Re: [TLS] A closer look at ROBOT, BB Attacks, timing attacks in general, and what we can do in TLS

Colm MacCárthaigh <colm@allcosts.net> Mon, 08 January 2018 15:45 UTC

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From: =?UTF-8?Q?Colm_MacC=C3=A1rthaigh?= <colm@allcosts.net>
Date: Mon, 8 Jan 2018 09:45:32 -0600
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To: Hubert Kario <hkario@redhat.com>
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Subject: Re: [TLS] A closer look at ROBOT, BB Attacks, timing attacks in general, and what we can do in TLS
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On Mon, Jan 8, 2018 at 6:29 AM, Hubert Kario <hkario@redhat.com>; wrote:
>
> except that what we call "sufficiently hard plaintext recovery" is over
> triple
> of the security margin you're proposing as a workaround here
>
> 2^40 is doable on a smartphone, now
> 2^120 is not doable on a supercomputer, and won't be for a very long time
>

This isn't how these kinds of attacks work. 2^40 would be small for
something that could be attacked in parallel by a very large computing
system. But it's an absolutely massive difficulty factor against a live
on-line attack. Can you propose a credible mechanism where an attacker
would be able to mount say billions (to use the low end) of repeated
connections, without detection? And that's before they wean the signal out.
And since the delay can't be avoided, the attack also costs thousands of
years of attacker-controlled computer time.  I have much much more
confidence in that simple kind of defense giving me real-world security
than I do in my code being absolutely perfect, which I've never achieved.

I'm being stubborn and replying here because I want to argue against a
common set of biases I've seen that I think are harmful to real-world
security, Making attacks billions to trillions of times harder absolutely
does protect real-world users, and we shouldn't be biasing simply for what
we think the research community will take seriously or not scoff at, but
for what will actually protect users.  Those aren't the same.

I'll give another example: over the last few years we have significantly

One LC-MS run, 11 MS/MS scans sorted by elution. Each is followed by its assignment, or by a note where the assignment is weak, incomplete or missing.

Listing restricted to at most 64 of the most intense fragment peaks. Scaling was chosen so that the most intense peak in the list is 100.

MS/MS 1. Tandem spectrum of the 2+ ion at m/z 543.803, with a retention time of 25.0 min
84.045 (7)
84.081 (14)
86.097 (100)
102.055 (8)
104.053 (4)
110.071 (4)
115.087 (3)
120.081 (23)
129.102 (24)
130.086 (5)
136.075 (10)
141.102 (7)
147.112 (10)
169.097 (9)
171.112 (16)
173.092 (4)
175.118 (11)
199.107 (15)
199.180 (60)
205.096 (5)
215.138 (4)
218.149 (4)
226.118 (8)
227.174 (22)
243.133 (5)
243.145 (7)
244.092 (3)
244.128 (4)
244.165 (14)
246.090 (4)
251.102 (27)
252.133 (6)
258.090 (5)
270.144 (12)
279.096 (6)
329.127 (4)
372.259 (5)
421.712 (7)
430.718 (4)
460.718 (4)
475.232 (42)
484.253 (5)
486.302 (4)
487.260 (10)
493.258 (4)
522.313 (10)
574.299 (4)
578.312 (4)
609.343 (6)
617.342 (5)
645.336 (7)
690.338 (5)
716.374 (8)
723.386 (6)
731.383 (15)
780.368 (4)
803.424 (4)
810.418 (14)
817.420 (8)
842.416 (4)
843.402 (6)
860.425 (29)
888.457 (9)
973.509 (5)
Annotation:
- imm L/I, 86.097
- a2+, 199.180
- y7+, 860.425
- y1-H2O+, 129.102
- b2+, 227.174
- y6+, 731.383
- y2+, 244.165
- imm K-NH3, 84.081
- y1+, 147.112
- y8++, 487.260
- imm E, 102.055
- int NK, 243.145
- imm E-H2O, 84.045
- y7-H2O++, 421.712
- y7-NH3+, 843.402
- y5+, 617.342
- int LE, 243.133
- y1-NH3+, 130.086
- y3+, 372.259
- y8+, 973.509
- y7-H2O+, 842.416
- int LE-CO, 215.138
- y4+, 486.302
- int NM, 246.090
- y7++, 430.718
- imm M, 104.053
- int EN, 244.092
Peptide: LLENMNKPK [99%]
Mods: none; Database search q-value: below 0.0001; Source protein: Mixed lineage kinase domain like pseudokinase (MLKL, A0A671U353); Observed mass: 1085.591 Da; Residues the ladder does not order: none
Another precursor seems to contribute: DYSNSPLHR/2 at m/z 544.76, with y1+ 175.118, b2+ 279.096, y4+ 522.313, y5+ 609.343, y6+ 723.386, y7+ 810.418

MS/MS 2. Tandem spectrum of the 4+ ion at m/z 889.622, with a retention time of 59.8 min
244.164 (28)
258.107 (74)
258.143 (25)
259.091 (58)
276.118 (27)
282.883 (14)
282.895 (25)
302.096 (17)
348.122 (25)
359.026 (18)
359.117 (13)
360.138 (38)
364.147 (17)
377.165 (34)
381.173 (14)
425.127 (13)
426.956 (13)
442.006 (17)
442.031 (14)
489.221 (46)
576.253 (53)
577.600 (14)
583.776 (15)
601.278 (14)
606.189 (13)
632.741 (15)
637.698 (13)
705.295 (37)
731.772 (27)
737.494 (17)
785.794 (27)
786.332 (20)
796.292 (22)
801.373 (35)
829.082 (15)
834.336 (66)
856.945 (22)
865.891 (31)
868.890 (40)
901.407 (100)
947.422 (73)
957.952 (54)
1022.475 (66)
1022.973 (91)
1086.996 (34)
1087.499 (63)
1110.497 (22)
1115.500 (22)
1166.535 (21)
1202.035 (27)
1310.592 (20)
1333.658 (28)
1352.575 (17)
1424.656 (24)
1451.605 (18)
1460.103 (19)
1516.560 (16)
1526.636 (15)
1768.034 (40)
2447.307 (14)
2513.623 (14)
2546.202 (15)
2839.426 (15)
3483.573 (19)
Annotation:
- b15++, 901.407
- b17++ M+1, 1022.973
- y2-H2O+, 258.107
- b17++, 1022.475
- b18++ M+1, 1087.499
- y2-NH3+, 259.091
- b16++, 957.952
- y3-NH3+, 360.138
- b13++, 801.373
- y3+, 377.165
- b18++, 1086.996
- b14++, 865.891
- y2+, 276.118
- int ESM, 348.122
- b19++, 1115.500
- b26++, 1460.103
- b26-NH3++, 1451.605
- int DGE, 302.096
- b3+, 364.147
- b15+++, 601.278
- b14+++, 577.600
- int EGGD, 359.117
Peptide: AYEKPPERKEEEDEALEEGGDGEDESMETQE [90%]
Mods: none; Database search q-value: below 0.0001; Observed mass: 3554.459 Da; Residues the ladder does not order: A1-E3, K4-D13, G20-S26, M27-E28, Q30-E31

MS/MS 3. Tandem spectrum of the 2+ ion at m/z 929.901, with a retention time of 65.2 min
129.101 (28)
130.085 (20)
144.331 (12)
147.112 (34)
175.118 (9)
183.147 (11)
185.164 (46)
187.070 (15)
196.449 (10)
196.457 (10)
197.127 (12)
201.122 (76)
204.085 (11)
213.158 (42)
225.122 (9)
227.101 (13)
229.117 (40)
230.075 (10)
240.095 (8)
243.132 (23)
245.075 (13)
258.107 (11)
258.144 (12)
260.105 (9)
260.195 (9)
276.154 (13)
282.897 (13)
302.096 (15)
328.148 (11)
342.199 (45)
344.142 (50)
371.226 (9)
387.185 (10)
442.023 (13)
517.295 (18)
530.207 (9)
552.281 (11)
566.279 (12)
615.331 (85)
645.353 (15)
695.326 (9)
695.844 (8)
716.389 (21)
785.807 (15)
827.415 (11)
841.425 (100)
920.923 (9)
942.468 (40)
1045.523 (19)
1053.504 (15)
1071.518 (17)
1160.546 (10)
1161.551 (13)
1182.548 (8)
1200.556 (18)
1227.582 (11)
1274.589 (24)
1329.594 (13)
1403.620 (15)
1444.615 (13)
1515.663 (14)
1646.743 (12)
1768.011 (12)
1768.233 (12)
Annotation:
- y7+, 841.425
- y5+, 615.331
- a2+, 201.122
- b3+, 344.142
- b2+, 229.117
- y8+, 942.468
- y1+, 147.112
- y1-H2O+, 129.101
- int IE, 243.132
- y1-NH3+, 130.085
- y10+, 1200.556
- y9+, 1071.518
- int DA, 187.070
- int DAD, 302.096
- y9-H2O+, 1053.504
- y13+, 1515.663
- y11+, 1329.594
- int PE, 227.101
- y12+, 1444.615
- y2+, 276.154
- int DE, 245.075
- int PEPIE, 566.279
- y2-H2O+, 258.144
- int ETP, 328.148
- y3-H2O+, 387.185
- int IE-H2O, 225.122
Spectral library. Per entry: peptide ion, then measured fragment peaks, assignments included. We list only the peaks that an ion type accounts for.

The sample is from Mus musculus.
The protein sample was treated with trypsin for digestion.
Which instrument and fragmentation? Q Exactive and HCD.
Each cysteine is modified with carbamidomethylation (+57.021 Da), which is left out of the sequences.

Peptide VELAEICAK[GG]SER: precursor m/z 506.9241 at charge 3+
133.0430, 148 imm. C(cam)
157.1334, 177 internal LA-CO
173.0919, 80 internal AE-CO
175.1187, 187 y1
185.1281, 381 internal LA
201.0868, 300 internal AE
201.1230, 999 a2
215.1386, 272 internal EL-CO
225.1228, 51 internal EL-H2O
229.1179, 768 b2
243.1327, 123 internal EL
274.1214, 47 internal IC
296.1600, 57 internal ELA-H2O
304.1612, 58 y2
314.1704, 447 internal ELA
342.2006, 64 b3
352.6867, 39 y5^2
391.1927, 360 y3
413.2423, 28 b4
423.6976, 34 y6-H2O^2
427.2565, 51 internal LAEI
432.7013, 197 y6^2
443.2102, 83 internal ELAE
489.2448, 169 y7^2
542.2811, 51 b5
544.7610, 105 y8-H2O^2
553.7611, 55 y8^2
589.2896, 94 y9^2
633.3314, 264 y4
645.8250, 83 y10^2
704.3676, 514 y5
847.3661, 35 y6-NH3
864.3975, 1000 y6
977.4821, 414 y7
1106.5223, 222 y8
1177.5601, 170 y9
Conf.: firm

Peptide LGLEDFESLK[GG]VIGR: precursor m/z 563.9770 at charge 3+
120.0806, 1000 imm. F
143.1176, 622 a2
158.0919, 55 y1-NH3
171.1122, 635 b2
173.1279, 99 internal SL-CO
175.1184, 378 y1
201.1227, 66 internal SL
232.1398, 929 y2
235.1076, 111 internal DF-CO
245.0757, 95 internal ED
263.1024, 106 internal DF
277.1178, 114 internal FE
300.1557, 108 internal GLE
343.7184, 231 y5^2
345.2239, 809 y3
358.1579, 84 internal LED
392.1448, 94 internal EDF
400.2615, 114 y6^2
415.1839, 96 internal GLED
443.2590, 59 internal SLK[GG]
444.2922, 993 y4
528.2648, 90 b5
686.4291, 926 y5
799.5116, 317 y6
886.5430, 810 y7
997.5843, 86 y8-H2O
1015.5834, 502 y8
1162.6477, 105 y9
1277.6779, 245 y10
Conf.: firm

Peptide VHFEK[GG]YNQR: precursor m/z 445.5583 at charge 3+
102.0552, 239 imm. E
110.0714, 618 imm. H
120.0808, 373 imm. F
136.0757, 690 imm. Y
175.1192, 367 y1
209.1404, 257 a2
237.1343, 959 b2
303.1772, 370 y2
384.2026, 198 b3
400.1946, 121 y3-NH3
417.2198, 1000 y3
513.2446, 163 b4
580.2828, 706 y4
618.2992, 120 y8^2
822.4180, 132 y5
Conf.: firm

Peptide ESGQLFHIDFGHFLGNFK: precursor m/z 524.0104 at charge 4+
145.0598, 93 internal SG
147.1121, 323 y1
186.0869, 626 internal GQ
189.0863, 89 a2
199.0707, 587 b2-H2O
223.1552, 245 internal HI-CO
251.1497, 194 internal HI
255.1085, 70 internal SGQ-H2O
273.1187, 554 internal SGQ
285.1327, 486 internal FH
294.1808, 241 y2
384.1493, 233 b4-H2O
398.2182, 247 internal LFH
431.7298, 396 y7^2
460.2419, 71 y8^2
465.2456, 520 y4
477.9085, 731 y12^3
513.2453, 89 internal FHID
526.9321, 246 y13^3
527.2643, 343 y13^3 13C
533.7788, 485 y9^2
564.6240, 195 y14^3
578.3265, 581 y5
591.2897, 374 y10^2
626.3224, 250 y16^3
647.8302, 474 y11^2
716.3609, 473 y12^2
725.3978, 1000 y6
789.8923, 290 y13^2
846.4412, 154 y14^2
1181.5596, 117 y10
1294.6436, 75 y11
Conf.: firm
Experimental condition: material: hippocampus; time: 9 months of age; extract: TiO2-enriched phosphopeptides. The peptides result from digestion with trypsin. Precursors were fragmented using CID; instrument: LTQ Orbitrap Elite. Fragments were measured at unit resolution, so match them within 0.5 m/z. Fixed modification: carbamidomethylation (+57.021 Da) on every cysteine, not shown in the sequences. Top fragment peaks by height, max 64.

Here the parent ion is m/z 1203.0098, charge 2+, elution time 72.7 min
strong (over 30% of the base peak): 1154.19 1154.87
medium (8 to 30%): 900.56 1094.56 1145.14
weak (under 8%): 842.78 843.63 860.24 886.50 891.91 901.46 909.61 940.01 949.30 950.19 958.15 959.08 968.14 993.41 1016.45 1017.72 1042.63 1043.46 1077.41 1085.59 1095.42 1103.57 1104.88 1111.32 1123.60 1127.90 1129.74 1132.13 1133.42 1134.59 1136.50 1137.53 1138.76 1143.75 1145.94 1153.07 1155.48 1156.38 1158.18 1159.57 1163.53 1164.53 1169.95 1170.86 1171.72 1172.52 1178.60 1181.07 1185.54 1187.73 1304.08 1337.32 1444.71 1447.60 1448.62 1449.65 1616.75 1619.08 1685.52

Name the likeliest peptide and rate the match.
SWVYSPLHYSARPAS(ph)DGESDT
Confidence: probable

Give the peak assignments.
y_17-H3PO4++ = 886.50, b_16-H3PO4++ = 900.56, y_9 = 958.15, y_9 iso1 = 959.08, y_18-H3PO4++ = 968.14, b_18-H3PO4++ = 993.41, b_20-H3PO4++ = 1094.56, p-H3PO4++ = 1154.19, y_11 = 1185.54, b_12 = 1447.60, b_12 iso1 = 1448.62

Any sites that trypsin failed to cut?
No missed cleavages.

*regressed* on the real-world security of TLS by moving to AES-GCM and
ChaCha20. Both of their cipher suites leak the exact content-length and
make content-fingerprinting attacks far easier than they were previously
(CBC blocks made this kind attack exponentially more expensive). The
current state is that passive tappers with relatively unsophisticated
databases can de-cloak a high percent of HTTPS connections. This
compromises secrecy, the main user benefit of TLS. That is staggering me,
but it's also an uninteresting attack to the research community, it's long
known about and isn't going to result in much publication or research
grants.



> > This bears repeating: attempting to make OpenSSL rigorously constant time
> > made it *less* secure.
>
> yes, on one specific hardware type, because of a bug in implementation
>
> I really hope you're not suggesting "we shouldn't ever build bridges
> because
> this one collapsed"...
>
> also, for how long was it *less* secure? and for how long was it
> vulnerable to
> Lucky13?


I'm saying that trade-offs are complicated and that constant-time "rigor"
isn't worth it sometimes. Adding ~500 lines of hard-to-follow
hard-to-maintain code with no systematic way to confirm that it stays
correct was a mistake and it led to a worse bug. Other implementations
chose more simple approaches; code-balancing, that were
close-to-constant-time but not rigorously so.  I think the latter was
ultimately smarter, all code is dangerous because bugs can be lurking in
its midst, and those bugs can be really really serious like memory
disclosure and remote execution, so leaning towards simple and easy to
follow should be heavily weighted.  So when we see the next bug like
Lucky13, which was un-exploitable against TLS, but still publishable and
research-worthy, we should lean towards simpler fixes rather than complex
ones, while also just abandoning whatever algorithm is effected and
replacing it.


> > Delaying to a fixed interval is a great approach, and emulates how
> clocking
> > protects hardware implementations, but I haven't yet been able to succeed
> > in making it reliable. It's easy to start a timer when the connection is
> > accepted and to trigger the error 30 seconds after that, but it's hard to
> > rule out that a leaky timing side-channel may influence the subsequent
> > timing of the interrupt or scheduler systems and hence exactly when the
> > trigger happens. If it does influence it, then a relatively clear signal
> > shows up again, just offset by 30 seconds, which is no use.
>
> *if*
>
> in other words, this solution _may_ leak information (something which you
> can
> actually test), or the other solution that _does_ leak information, just
> slowly so it's "acceptable risk"
>

Sorry, I'll try to be more clear: A leak in a fixed-interval delay would be
catastrophic, because it will result in a very clean signal, merely offset
by the delay. A leak in a random-interval delay will still benefit from the
random distribution and require many samples.

-- 
Colm